Fall is a GREAT time to hit the trail and do some hiking. Make sure you help your scout and his siblings know how to stay “found”. While many of us have spent considerable time in the woods there’s always a chance for even the bed of us to “misplace” the trail. So, here are a few simple tips on what you can do to prepare your scout and keep them safe.
1) Carry a day pack on even the shortest of hikes and ensure it is packed with the essentials. Even the youngest scout should have water, a jacket and hat (rain gear), a whistle, a personal first aid kit, a flashlight, snacks (trail food), and a plan. This is not exactly the same as the “ten essentials” described by BSA but it’s appropriate for the very youngest. Older scouts could consider adding a pocket knife, map and compass, and a fire starter if they have the corresponding skills. I would add a paracord style bracelet and a space (or emergency) blanket.
2) Have a plan. Yeah, I know it in the list but some detail of what I mean may be helpful. As it turns out, many youth, when they realize they are lost, run. They bolt in the direction where they believe they lost the trail or where they believe the group they are traveling with might be found. So, by having a plan, you can train your scout to remember, if the trail is missing, stop where you are. Really, that’s it. The plan is to simple and important. The plan can be embellished with more information such as, if you are lost make noise (this is where the whistle comes in). If you are lost, make yourself visible: that space blanket is very shiny. What about your rain jacket? Also, to you parents, camouflage gear may be “cool” but it substantially increases the difficulty you and other searchers may face in an emergency.
3) If the scout becomes separated from his group he should know what to do about shelter, food and water. Let’s start by remembering that water is vital. Your responsibility is to ensure that scouts are staying hydrated and have sufficient reserve, during a hike, to sustain them in the event they become separated from the group. His responsibility is to continue to stay hydrated by knowing some simple survival skills. For example, don’t eat snow as a means of staying hydrated. The energy loss incurred can lead to serious problems and outweighs the benefit of consuming the snow. If it’s a sunny day, snow on a rain jacket may melt and, if so, can be collected for consumption.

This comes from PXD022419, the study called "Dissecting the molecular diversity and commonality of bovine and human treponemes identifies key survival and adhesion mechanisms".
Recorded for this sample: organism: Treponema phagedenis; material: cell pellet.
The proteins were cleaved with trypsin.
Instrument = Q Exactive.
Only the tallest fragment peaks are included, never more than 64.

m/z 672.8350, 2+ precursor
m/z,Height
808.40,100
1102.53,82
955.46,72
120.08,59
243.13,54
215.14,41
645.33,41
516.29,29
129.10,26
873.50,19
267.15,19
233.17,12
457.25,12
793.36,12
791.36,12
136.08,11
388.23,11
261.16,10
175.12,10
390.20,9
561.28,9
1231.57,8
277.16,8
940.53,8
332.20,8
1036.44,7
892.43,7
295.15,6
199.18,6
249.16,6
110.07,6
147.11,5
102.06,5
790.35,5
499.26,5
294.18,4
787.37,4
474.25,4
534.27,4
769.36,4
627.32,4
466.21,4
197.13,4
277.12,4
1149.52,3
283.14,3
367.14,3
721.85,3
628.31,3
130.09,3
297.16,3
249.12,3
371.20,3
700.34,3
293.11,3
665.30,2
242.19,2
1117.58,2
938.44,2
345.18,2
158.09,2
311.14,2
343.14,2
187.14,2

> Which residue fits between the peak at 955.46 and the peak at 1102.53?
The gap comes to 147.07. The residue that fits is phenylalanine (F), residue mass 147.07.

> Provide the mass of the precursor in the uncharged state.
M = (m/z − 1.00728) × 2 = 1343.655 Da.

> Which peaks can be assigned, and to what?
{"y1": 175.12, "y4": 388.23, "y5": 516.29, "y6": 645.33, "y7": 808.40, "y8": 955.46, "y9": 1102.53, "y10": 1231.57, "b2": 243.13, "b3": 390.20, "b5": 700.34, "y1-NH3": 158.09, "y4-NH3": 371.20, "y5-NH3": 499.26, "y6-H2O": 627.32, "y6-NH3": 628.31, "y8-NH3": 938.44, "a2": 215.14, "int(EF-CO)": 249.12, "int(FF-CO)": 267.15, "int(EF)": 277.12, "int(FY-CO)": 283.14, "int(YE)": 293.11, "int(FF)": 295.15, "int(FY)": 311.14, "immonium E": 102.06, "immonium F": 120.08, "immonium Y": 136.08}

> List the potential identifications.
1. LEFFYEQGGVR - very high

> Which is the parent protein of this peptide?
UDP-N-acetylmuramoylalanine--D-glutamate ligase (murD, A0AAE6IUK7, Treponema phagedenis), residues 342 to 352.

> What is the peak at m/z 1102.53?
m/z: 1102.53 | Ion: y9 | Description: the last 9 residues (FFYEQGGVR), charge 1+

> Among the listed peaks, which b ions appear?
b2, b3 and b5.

4) Having snacks in a day pack is great but the scout should know how to ration their consumption. Also, even in these circumstances, care should be taken to consume snacks in an area isolated from where they intend to “wait it out”. In other words, don’t eat where you (may) sleep (or rest).
5) Be visible. If you have to spend a night and seek shelter under a log, in some brush, etc. think about using your day pack or some other (hopefully bright) object as a visual indicator of your location. It would be a sad thing if you were dozing at the moment that searchers walked right past the site where a dozing scout was asleep.
6) Suspend or modify the “don’t talk to strangers” rule. In some reported cases, lost youth actually hid from searchers because they were taught to avoid strangers. Again, have a plan for this. Some suggest that there can be “city rules” and “woods rules”. Alternatively, a family password might be shared with searchers and group leaders so simply the effort.
7) What if the scout is compelled to “move”? Stay on the trail (any trail). If you come to a road, stay on the road. Remember that all water leads to the sea and, in all likelihood, there is civilization between your scout and the Atlantic or Pacific.
I am sure there are many other good ideas out there and I am eager to hear from you. Leave a comment and I will update this.